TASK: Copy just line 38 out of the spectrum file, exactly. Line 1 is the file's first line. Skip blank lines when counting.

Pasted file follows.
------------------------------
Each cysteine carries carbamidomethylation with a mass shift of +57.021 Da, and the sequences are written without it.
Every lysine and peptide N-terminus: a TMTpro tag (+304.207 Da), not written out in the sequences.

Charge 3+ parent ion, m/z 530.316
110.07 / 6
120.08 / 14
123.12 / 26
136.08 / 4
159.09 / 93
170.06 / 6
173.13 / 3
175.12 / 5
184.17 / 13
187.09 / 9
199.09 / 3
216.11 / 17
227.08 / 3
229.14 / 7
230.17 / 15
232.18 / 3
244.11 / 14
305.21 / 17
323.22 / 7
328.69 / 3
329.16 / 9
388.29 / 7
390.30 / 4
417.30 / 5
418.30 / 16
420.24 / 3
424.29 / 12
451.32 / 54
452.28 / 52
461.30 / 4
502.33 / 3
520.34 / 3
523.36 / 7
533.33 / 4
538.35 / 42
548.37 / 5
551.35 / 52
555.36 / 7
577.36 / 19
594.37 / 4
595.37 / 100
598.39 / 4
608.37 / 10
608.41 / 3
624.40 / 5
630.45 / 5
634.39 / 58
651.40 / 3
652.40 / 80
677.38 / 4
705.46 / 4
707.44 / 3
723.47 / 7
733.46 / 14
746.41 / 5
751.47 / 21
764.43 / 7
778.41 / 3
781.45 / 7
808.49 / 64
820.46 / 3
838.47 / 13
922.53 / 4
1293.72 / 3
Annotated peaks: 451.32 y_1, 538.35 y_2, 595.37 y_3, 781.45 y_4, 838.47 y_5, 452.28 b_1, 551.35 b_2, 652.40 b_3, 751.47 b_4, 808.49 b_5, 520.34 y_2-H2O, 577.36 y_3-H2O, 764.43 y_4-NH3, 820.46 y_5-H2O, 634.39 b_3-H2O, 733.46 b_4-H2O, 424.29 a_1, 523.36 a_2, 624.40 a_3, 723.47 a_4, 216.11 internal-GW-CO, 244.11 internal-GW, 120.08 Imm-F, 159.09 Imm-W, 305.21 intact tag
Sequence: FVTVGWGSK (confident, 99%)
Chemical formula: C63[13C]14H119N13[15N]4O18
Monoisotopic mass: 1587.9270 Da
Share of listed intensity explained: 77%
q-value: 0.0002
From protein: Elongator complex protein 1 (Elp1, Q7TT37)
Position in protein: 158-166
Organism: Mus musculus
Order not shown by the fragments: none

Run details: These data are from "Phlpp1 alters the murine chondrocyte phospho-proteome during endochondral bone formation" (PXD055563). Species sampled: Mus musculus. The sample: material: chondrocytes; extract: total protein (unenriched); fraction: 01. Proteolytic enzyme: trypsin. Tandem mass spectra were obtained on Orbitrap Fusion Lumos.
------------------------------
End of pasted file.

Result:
538.35 / 42